Sources said the stores to be spun off are located throughout the retailers’ respective footprints in different parts of the country. The value of the stores could exceed $1 billion.
The divested stores could be purchased by another large retailer or shifted to a new subsidiary owned by Albertsons shareholders, based on a possible plan shared in late 2022. A legal expert told Reuters that the FTC will keep close tabs on any store sales coming from the divestiture. "[The Albertsons-Safeway deal] will loom large over how these assets are viewed and how the FTC evaluates whether these divestiture packages being offered are viable," remarked Brian Concklin, an antitrust expert and partner at global law firm Clifford Chance.
Since the Kroger-Albertsons merger was announced last fall, there has been a flurry of activity from consumer groups, lawmakers and others to put the brakes on the deal or to at least pump the brakes amid concerns about the size and scope of the new operation at a time of tough competition and high inflation. On Feb. 2, a group of consumers filed an antitrust lawsuit in California seeking to block a $4 billion dividend issued to shareholders by Albertsons ahead of the merger, claiming that the new grocery organization would have monopoly power. A previous restraining order on that dividend was lifted in mid-January, following an appeal denial by the Washington state supreme court.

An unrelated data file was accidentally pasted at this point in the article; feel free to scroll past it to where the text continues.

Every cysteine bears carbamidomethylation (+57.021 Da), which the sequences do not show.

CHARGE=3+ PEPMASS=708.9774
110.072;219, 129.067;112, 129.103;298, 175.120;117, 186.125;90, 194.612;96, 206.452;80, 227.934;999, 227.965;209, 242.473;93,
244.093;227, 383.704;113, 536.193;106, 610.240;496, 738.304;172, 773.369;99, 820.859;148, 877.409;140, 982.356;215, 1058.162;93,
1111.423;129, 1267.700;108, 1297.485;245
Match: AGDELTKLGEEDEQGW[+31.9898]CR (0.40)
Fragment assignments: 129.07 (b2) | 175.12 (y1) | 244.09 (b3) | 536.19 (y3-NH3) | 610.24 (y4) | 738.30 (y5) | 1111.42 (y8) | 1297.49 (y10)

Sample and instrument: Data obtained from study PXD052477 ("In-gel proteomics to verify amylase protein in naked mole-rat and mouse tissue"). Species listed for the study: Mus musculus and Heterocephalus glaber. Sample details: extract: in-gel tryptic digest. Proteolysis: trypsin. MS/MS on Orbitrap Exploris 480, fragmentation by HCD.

Serving 60 million households annually nationwide through a digital shopping experience, and almost 2,800 retail food stores under a variety of banner names, Cincinnati-based Kroger is No. 4 on The PG 100, Progressive Grocer’s 2022 list of the top food and consumables retailers in North America. Boise, Idaho-based Albertsons operates more than 2,200 retail stores with 1,700-plus pharmacies, 402 associated fuel centers, 22 dedicated distribution centers and 20 manufacturing facilities in 34 states. The company is No. 9 on The PG 100.